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Is “Affordable Housing Crisis” Driving Somalis Out of Eden Prairie?

This morning the Star Tribune featured an article titled “Affordable housing crisis hits Eden Prairie families.” While the title referred to families generally, the entire article was about Somalis who live, or formerly lived, in Eden Prairie:

[A]s demand for apartments soars metrowide, Somali families say they’re being forced out of Eden Prairie in waves by a shortage of affordable housing and the rejection by landlords of Section 8 vouchers.

Does an inability to live in a community at government expense via Section 8 vouchers really constitute being “forced out”?

Residents’ increasing frustration culminated last week at a community forum, following similar events in Golden Valley and St. Louis Park.

“Housing is about human rights,” said Asad Aliweyd, a resident and executive director of the New American Development Center. “Everyone should have the right to a place to live.”

At government expense? In a city of the individual’s choice?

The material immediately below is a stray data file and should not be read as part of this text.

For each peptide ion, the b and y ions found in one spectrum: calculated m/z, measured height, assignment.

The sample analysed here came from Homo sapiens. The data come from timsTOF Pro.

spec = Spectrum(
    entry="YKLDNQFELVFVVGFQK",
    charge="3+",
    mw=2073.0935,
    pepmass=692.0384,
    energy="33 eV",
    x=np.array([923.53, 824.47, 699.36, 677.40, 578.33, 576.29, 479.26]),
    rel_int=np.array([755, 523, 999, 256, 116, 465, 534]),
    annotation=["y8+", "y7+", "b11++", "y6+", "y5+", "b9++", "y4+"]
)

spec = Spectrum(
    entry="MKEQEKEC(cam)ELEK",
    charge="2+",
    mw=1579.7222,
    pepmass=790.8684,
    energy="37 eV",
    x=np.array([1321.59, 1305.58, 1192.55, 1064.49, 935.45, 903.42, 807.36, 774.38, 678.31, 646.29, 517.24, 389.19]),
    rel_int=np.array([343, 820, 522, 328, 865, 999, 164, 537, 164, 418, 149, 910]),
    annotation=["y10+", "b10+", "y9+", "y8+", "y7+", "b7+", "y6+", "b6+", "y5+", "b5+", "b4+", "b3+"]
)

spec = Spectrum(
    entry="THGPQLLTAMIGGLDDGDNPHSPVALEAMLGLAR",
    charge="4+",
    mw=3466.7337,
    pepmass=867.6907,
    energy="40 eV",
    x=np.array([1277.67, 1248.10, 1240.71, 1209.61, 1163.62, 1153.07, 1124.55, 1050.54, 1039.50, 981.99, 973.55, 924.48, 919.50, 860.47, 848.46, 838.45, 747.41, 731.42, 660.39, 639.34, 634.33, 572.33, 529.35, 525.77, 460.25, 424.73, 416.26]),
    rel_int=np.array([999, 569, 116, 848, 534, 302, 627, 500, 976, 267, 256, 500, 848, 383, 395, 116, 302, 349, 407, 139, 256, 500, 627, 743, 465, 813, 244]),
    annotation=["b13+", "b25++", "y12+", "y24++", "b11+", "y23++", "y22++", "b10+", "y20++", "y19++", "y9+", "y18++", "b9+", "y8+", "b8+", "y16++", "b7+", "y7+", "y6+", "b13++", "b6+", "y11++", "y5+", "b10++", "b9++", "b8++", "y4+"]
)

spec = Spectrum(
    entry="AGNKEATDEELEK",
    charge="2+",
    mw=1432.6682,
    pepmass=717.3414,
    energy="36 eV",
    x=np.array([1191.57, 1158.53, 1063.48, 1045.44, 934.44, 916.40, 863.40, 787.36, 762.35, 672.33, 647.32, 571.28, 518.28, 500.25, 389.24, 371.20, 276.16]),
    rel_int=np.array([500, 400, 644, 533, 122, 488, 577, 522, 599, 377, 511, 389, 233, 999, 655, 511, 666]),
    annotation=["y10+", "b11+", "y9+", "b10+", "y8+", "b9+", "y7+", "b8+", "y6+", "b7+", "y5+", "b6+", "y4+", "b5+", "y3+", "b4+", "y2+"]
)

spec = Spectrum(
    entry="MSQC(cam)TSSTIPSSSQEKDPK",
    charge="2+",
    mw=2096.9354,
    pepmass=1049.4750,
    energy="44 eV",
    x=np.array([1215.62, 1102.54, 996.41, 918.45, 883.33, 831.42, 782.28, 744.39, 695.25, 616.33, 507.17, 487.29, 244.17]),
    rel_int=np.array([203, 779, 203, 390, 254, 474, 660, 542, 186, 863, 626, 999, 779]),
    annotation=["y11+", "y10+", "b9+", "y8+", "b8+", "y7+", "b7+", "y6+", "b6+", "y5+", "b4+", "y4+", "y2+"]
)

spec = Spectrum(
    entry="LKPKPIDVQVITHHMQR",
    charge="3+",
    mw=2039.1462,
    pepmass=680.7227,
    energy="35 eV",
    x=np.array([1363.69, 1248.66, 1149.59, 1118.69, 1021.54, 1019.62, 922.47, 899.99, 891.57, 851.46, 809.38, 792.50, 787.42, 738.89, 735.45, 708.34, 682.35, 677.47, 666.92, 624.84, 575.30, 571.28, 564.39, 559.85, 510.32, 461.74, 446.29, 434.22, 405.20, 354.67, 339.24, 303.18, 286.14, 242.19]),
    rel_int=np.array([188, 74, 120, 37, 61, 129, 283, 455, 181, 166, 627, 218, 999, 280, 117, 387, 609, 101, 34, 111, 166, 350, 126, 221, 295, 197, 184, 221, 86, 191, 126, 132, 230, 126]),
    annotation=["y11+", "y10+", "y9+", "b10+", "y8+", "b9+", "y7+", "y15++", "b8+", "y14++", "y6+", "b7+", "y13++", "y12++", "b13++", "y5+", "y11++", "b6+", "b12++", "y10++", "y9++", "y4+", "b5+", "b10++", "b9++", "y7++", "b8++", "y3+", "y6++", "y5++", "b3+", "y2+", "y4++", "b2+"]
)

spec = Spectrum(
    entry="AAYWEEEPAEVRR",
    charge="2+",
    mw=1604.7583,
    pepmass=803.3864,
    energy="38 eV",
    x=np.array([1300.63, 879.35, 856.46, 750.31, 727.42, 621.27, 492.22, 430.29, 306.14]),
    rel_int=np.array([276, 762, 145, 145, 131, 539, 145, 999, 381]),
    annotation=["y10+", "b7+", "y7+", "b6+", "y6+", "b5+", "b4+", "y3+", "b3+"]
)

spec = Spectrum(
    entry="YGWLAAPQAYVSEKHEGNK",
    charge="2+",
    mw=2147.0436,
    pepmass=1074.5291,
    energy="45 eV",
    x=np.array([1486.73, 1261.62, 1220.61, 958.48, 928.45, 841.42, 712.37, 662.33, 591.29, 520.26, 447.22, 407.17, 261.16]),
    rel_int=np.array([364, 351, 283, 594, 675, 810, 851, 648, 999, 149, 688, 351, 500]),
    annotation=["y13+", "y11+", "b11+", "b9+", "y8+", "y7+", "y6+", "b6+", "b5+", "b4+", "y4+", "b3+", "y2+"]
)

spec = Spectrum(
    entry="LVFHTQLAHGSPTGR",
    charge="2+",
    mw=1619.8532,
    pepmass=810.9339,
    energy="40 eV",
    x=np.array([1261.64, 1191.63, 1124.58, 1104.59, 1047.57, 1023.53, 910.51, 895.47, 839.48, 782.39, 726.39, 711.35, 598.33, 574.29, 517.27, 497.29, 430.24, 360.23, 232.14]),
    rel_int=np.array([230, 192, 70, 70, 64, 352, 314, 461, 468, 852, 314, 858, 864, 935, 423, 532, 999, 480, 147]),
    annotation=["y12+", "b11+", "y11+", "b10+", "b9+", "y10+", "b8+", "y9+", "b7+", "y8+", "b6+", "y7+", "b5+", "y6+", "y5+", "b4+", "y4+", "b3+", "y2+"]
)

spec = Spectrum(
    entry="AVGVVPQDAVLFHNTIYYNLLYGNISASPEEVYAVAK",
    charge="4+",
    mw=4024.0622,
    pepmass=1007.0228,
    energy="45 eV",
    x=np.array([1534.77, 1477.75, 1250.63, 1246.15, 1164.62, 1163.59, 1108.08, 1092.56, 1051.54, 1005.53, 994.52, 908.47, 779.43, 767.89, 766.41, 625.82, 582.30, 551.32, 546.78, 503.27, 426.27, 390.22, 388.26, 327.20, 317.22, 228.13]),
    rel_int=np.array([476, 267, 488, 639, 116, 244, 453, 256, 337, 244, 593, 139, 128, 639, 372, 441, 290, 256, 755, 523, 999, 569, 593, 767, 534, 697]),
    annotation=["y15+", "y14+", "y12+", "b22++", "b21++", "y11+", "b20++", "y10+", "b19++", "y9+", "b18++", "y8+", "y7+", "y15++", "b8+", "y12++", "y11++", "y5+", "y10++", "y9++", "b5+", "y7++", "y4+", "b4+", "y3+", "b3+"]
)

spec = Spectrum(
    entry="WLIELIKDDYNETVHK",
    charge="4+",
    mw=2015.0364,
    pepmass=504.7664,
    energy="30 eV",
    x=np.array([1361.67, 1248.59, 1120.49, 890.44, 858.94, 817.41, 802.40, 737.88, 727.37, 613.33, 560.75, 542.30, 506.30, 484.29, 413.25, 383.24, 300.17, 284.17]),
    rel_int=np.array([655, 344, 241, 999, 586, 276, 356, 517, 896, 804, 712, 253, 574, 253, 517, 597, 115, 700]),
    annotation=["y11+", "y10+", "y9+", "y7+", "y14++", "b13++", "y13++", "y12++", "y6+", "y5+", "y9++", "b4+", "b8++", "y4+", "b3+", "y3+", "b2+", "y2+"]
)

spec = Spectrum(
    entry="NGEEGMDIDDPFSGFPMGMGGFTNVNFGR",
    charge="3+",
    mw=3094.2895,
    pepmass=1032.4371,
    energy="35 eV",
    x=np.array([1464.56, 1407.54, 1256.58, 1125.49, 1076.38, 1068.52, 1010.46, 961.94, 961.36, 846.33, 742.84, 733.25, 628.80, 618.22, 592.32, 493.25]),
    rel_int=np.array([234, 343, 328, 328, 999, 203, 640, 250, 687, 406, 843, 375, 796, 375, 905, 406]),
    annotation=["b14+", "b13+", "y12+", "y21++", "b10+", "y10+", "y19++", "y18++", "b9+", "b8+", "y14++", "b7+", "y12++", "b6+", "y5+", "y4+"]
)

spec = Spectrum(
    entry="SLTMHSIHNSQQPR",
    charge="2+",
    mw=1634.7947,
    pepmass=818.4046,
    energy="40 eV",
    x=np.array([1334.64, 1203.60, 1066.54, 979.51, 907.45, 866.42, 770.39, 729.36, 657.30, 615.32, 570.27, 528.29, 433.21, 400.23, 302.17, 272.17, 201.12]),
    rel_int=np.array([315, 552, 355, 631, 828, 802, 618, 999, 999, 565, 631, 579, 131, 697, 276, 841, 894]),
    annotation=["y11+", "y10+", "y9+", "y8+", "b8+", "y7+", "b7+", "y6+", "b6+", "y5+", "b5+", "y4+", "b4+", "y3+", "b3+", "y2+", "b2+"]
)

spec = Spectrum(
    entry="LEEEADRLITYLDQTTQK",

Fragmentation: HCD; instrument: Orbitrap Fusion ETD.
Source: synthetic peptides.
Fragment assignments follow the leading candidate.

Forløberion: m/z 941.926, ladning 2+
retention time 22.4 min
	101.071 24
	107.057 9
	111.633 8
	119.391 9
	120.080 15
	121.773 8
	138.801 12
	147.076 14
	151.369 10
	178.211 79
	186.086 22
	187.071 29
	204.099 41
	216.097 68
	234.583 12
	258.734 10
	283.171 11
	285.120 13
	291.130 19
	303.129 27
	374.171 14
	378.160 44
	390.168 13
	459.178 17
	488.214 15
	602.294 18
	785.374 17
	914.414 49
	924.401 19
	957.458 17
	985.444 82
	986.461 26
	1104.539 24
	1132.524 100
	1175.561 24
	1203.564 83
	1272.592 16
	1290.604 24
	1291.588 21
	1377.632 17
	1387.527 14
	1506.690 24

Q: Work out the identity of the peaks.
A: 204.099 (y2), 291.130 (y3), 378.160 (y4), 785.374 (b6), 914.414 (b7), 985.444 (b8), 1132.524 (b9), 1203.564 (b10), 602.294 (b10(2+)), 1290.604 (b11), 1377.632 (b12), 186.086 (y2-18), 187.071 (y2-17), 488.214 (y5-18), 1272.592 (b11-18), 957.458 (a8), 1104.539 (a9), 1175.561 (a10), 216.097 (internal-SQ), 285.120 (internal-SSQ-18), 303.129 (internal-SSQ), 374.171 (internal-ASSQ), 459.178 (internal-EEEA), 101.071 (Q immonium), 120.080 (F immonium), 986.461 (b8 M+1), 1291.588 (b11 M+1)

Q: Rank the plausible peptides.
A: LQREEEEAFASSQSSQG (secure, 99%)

“We work here, our kids were born here,” Aliweyd said about Eden Prairie, known for its safe streets, schools and jobs. “We love to live in this city.”

But in the last four years, he estimated that a third of the East African community in the city has moved out and that nine apartment buildings have stopped taking Section 8 vouchers.

There is more along the same lines. And the Strib notes that Eden Prairie is taking steps to procure more “affordable housing,” i.e., housing that can be paid for at government expense with Section 8 vouchers.

What strikes me about the Strib’s reporting on Somalis being “forced out” of Eden Prairie is that the reporter who wrote the article, and every single person quoted in the article, apparently takes it for granted that there is no way a Somali could live in Eden Prairie without government-provided housing.

Why is that? Previous waves of immigrants and refugees have paid for their own housing by finding employment. Granted, the housing they could afford initially was generally not in the most desirable suburbs or neighborhoods. But they worked their way up.

Is that happening with the Somali refugees and immigrants who settle in Minnesota? Our state demographer has offered some troubling statistics. The demographer found that only 41% of foreign-born Somali males had jobs of any sort. (The percentage was a little higher for Somali women.) Not only that, 30% of Somali men neither had a job nor were looking for one.

It strikes me that the issue here is not how we can come up with more government money so that Somali refugees and their descendants can live in the most desirable Twin Cities suburbs at government expense. Rather, the issue is how we can help more Somalis to become productive, gainfully employed residents and citizens.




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